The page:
Archives for 2008
A state-led consortium of individuals and organizations in New York has published a draft set of recommendations on how to standardize consent policies for the electronic exchange of personal healthcare information as part of the development of a statewide health information network.
The work of the New York Health Information Security and Privacy Collaborative is being overseen and funded by the New York State Health Information Technology Transformation Office, part of the New York State Health Department. Lori Evans, the deputy commissioner of the health department’s technology office, headed up the state’s end of the consortium’s policy development process. Evans’ office is currently overseeing $400 million in state funds and private-sector contributions to promote the use of health IT and develop a statewide health information network—SHIN-NY.
A public health organization will launch an online database this fall that could help forecast the demand for health care services in specific locations for chronic conditions including diabetes, obesity, and HIV.
The National Minority Quality Forum has created the “ZIP Code Analysis Project” to collect data on disease activity among both general and minority populations by postal code.
The project already has a diabetes atlas online. The database shows differences in the prevalence of diabetes across a map of the U.S., as well as noticeable annual changes. This fall atlases will be available for cardiovascular disease, obesity, HIV and chronic kidney disease.
Results of a study released today found that the use of online care for certain prescribed circumstances may result in first-dollar financial savings for employer-sponsored health plans.
The Milliman study was authored by Arthur L. Wilmes, FSA, MAAA, principal & actuary at Milliman, an actuarial firm with a leading presence in the healthcare market. The analysis demonstrated potential medical savings of $3.36 and $6.95 per-member-per-month (PMPM) for commercial and Medicare plans, respectively. The study investigated the use of online care services similar to those in American Well’s Online Healthcare Marketplace System, which became commercially available earlier this year.
Hospital lobbyists are playing a game of “Beat the Clock” with Congress, eyeing a handful of healthcare provisions that they want to see pushed through in what could be the final week of the legislative session. Federal lawmakers are expected to exit Washington on Sept. 26, freeing up congressional members to campaign in their home districts before the November elections. Even so, some members may get called back into action to deal with the fallout from the unsteady banking and lending sector, House leaders said.
The dwindling time left coupled with the turmoil in the financial markets have worked against pending healthcare initiatives on Capitol Hill, potentially kicking them over to a new president and Congress, said Richard Pollack, executive vice president of the American Hospital Association. “It’s unclear what they can get done and what they can’t get done,” he said.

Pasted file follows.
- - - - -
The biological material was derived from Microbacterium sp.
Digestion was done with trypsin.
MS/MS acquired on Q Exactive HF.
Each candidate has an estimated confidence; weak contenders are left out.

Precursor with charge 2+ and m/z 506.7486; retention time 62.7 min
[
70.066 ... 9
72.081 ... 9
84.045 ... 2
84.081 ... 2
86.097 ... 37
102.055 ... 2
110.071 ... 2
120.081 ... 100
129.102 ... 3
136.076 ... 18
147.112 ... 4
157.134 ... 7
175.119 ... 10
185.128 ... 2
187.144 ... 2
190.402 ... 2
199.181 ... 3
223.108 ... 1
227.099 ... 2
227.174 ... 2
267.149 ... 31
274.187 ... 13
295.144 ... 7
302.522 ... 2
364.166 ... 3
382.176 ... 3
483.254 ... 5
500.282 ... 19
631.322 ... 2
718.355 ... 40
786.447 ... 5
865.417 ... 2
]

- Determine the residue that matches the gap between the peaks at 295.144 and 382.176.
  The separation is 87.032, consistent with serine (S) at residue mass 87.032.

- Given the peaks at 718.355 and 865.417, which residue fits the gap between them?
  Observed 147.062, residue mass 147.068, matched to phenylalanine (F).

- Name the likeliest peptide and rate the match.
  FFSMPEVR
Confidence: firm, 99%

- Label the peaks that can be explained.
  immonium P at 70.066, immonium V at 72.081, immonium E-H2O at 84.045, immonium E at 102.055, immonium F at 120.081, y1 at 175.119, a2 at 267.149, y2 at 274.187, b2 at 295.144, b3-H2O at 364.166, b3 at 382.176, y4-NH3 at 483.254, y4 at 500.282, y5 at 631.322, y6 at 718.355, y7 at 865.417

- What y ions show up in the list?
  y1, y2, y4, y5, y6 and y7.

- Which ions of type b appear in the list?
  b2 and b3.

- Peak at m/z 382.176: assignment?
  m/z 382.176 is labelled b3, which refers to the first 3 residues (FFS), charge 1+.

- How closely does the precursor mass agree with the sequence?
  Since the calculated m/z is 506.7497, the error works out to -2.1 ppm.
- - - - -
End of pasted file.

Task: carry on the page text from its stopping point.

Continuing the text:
There are a number of hospital-backed measures under consideration (See table, p. 9). Legislators also are showing signs that a much-wanted change to how Medicare reimburses physicians may also stay on the backburner for a while (See story, below).
But a separate bill requiring companies to offer mental health benefits on par with physical health benefits—also backed by the AHA—could pass this week. As of Sept. 19, the bill used restrictions on physician ownership of hospitals as a means to help pay for the legislation, though it’s uncertain whether it will stick.
Appointments to the 15-member board of AHIC Successor, the replacement organization to the federally chartered healthcare information technology advisory panel, include five physicians, one of whom works for the largest for-profit payer, WellPoint; plus representatives from drugmaker Eli Lilly and Co.; retailer Wal-Mart Stores, the head of a new electronic-prescribing software vendor, Prematics; one official each from state and local agencies but no representatives from the nation’s larger provider and payer of healthcare, the federal government.
According to the announcement, made during the second to last meeting of the American Health Information Community, HHS Secretary Mike Leavitt and Veterans Affairs Secretary James Peake will serve as “federal liaisons” to the board. Robert Kolodner, the physician who is head of the Office of the National Coordinator for Health Information Technology, “will continue to coordinate federal input into the public-private process.”
Leavitt created AHIC in 2005 with eight of its original 17 members representing federal government agencies, including Leavitt, who appointed himself chairman. But from its inception, Leavitt promised that the federally funded organization would be replaced by a private-sector organization before the end of the Bush administration.